You get paid for that? 5 Rules on Why Speakers Get Paid

Liz Goodgold Speaker

Sometimes it’s hard for folks to understand the concept of speaking fees. Even yesterday Hillary Clinton defended her high speaking fees to Diane Sawyer.

BUT, I’m even more frustrated with the audacity of Fortune 500 companies asking me to speak for free! Yes, speaking is glorious and sometimes glamorous, but it’s also hard work and virtually all of us, put in the “hard yards” of training. And, as a result, we expect to get paid.

So, let me get on my soap box and explain the rules of the speaking road:

  1. “Exposure” is NOT a Replacement for our Fee!  – Just as I’m sure your web designer doesn’t create your web site just for the opportunity for thousands of folks to see it, neither do we! We don’t speak for the exposure. As I’ve said, if I had any more exposure, I’d be a flasher!
  2. We Don’t Need The Practice – Professional speakers practice away from your audience; we show up ready to deliver a well-polished, outstanding talk, not a rehearsal. If you’re not taking on a mammoth project just for the “practice,” neither are we!
  3. We are Professionals – All of us speakers hone our craft, stay current with technology, follow the news, and make our jokes seem unrehearsed. In fact, at the end of this month, the National Speaker Association is hosting its convention in my fair city of San Diego. Unlike other associations, you don’t simply join this group, but earn it through demonstrating (through tax returns!) that you truly make your living through speaking.
  4. We Offer “Free Tastes” of Our Abilities – Whether through short talks, You Tube Videos, radio interviews, or Google Hangouts, many speakers provide samples of their abilities. Let me be clear: there is a BIG difference between a 20-minute talk and a 2-hour workshop.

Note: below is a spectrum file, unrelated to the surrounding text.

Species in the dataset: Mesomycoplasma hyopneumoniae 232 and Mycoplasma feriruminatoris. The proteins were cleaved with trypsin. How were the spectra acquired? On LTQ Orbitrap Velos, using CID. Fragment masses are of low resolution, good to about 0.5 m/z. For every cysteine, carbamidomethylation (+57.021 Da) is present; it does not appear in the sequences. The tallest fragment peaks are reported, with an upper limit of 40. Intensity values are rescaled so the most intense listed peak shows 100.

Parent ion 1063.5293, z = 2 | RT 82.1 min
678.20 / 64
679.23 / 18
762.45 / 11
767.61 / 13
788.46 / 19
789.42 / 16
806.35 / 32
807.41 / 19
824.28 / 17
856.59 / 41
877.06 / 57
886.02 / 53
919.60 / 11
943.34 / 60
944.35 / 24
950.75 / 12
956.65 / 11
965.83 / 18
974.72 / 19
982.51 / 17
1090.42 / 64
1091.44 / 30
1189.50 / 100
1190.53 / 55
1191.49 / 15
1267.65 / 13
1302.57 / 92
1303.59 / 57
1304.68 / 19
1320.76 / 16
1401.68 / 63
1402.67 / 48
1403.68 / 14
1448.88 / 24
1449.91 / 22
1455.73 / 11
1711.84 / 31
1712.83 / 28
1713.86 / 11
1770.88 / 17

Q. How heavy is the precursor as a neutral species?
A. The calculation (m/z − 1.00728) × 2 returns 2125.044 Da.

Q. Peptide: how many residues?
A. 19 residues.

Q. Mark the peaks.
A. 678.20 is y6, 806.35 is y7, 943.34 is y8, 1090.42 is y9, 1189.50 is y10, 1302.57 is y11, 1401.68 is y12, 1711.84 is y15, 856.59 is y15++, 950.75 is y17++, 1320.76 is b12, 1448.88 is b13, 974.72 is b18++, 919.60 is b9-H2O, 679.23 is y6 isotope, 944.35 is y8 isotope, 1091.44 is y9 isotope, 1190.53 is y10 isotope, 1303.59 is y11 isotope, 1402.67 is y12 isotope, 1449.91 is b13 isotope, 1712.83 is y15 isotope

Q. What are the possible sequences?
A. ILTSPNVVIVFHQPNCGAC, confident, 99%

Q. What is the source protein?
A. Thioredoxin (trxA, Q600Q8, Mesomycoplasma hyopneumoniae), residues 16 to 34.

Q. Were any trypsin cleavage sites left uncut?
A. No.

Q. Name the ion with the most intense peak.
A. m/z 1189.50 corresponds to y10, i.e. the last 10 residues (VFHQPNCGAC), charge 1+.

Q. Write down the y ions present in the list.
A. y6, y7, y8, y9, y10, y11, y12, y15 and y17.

5. Fees Vary – Depending upon the audience, geography, and timing, the price is different. Think of speaking like airfare; it is often dynamic pricing that change with the circumstances. Contact me about your speaking needs.

If you’re looking for help entering the realm of speaking, please see my coaching options here:

How to Speak Gooder

Fire Starter Speaker Bootcamp

Whew! I am now off my soapbox and we now return to our regularly scheduled blogs and programming.

 

6 Comments
  1. Very true, Liz! I think professional speakers are getting weary of the free speaking for exposure thing.

    • I will employ the 20 minute/20 mile radius rule if it is the right audience, but that’s it. Custom-created talks longer than than require a speaking fee.

  2. Oh, yes! Gotta love the “free exposure”. If only that paid the bills! 🙂

  3. Whoa! I’ve heard from designers, musicians, and even DJ’s who get the same requests: that they should perform for the sheer “exposure.” Ha!

    If you don’t work for free, either do I.

  4. Right on Lady—exposure is a bit overdone! Love this piece. As a speaker myself I put hours into learning about the group, tailoring a message, creating a handout, rehearsing and much more We are professionals that deliver value just like you Liz and deserve to be paid!

  5. Amen, Barbara!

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